- China recently released the cause of the February 15 failure of their Long March 3B rocket launched from the Xichang space center. While China admits to 6 dead from falling debris, an Israeli engineer estimated that the loss of life was much greater. After 2 seconds, the inertial reference in the rocket's control system produced incorrect information that was sent to the computer-driven control system. The incorrect information may have resulted from a lack of power output for the platform's mobile cycle stable recirculating loop. The rocket crashed 22 seconds after launch against a hill 1.85 kilometers from the launch site. The unprecedented open discussion of the cause of the crash is part of China's efforts to restore the credibility of their launch services (FLATODAY; AW&ST).


- Starsem, a French-Russian space launch company, plans to inject its first payload into low-Earth orbit in mid-1998 with an SL-4 type Soyuz booster. The joint venture is aiming to compliment lower end of the ESAs Ariane 5 payload range and help capture a greater portion of the expanding heavy payload market. The company hopes for 5 - 16 launches per year (AW&ST).


- EarthWatch Inc.'s "EarlyBird" satellite is currently scheduled for launch in late December on a Russian Cosmos 3M booster. The satellite will be able to resolve 3 meter objects on earth, the best currently available commercial resolution is 10 meters. Two satellites with higher resolution will follow beginning in 1998. The company, the first to receive government permission to sell higher resolution satellite images in 1993, hopes to dominate the new industry projected to produce $2.6 billion annually by the turn of the century. The company completed a $70-million, privately placed stock offering with Morgan Stanley in April to help fund its development efforts (AW&ST).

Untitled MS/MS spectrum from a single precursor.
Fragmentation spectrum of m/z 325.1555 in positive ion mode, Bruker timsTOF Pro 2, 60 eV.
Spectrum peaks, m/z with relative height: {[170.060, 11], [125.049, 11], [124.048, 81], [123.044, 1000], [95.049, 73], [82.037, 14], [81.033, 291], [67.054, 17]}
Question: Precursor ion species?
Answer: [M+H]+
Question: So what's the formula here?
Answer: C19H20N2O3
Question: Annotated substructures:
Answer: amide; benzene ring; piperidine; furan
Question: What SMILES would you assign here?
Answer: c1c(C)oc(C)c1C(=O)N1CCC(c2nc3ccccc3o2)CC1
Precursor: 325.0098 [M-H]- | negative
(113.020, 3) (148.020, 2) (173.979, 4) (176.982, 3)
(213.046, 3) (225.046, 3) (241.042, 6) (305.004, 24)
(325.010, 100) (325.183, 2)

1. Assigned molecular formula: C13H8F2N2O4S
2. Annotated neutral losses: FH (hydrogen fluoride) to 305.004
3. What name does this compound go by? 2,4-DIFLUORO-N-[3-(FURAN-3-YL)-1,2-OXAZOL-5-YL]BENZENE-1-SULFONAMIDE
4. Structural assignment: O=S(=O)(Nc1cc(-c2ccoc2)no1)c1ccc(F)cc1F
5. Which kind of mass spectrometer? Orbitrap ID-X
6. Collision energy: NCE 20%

- As with mining camps of old, new technology breaths new life into established frontiers. Advances in the antenna and solid-state microwave technologies over the last 5-10 now make it possible to use high-frequency radio bands prone to interruptions caused by atmospheric conditions. As a result, the 40 - 50 GHz bandwidth is becoming available for commercial satellite use. Motorola has plans for a $6.4-billion network of 72 satellites. The 2,500-lb. satellites would be placed into 12 planes of six satellites each. The relatively low circular orbit of 729 naut. miles would allow businesses to rapidly send a large volume of data to receivers equipped with a 1.5 meter dish (AW&ST).


- "Ten new commercial communications, military and science spacecraft -- including a GE Americom vehicle that is one of the most advanced satcoms ever built -- are undergoing orbital checkout after a rapid series of launches on board seven different Russian, European and U.S. boosters. The flights show the busy pace of launch operations around the world. The new missions were launched during only a 14-day period and have a value of about $700 million." (AW&ST). The population of the frontier has grown to 9. This includes: two Russian sojourners in Mir: one American sojourner preparing to leave Mir, one American sojourner on Atlantis preparing to stay at Mir and 5 additional visiting crew of the shuttle Atlantis.

As always, your comments, additions and corrections are actively sought.